- Extracting cannabis with use of any solvent other than those explicitly listed is a felony offense.
Licensing and market regulations
- The Department of Business Regulation is authorized to regulate and oversee all aspects of the adult-use market.
- By April 1, 2023, the department is required to issue a report regarding the impact of adult-use legalization on the medical marijuana program and registered patients.
- A 15-member Cannabis Reinvestment Task Force is established to submit recommendations specifically relating to the long-term reinvestment of adult-use cannabis revenues in social welfare programs.
- The department will issue 25 retail licenses per year for three years and may establish a license cap in the future.
- Licenses are awarded through a lottery system.
- Twenty percent (20%) of the retail licenses must be awarded to minority business enterprises (as defined in chapter 14.1 of title 37).
- Existing medical cannabis compassion centers (which are not included in the 25 new licenses mentioned above) are permitted to obtain a hybrid license whereby they can operate in both the medical cannabis and adult-use markets.
- Initially, only existing licensed medical cannabis cultivators and compassion centers are permitted to obtain an adult-use cultivation license.
- No entity would be allowed to control more than one business license of any kind (vertical integration for entities other than compassion centers is not permitted).
- No one with a felony drug conviction is permitted to own or manage a cannabis business.
- The department is authorized to issue additional classes of licenses, including craft cultivators, marijuana processors, transporters, social use licenses, etc.
- No less than 50% of these licenses must be awarded to minority business enterprises.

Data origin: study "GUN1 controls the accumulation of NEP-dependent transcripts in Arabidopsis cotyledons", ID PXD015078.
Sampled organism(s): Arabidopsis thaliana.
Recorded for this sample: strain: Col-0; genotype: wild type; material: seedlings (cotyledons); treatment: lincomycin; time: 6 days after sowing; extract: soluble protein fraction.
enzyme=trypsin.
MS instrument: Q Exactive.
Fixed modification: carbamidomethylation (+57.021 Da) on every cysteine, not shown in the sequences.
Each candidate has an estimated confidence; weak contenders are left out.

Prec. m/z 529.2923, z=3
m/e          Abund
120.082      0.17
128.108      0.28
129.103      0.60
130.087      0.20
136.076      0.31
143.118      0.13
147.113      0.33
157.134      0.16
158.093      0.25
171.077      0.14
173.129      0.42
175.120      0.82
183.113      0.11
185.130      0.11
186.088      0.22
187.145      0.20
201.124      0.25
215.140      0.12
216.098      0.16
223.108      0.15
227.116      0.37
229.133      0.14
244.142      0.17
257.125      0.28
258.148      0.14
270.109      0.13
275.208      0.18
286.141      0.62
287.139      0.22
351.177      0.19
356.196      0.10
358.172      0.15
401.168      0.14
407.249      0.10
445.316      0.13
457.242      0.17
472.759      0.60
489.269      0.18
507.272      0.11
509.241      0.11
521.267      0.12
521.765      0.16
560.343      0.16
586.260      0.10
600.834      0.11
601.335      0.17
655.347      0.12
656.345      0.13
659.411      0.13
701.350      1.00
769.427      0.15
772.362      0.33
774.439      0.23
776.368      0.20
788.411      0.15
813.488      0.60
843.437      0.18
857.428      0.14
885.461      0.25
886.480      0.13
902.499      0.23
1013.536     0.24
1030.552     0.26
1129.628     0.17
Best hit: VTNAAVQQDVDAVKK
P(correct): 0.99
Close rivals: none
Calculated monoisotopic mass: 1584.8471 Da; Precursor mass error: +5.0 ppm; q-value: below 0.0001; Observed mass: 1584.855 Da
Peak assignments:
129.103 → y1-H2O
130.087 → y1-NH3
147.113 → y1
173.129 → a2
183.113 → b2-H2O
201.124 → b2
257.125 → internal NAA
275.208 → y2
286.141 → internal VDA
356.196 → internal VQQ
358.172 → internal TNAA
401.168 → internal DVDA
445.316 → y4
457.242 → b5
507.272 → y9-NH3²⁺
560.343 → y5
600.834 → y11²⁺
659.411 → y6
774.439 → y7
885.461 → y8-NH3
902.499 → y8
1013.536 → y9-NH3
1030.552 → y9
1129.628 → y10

Cannabis product regulations
- Cannabis products that are considered to be attractive to children are not permitted.
- All cannabis products must be sold in child-proof packaging.
- Edible cannabis products are limited to five (5) mg of THC per serving, with no more than 100 mg of THC in a single package.
- The department is authorized to set additional potency limits on other cannabis products.
- Local cities and towns are permitted to enact zoning and other rules to govern the manner of operation of cannabis businesses within their jurisdictions.
- Municipalities may limit or ban any class of marijuana establishment, provided that such ordinances are approved by a local referendum.
- Cannabis sold by a cultivator is subject to a $10 per ounce weight-based tax (trim is taxed at $3 per ounce).
- Cannabis sold by a retailer to a consumer is subject to the normal 7% sales tax in addition to a 10% cannabis excise sales tax.
- Cannabis taxes are deposited into a a restricted receipt account and distributed as follows:
- 25% is directed to regulatory agencies to implement the law;
- 15% is directed to municipalities pursuant to a formula that provides some revenue to all cities and towns, with another portion restricted only to cities and towns that permit cannabis establishments to operate within their jurisdictions; and
- 60% is directed to the state’s general fund.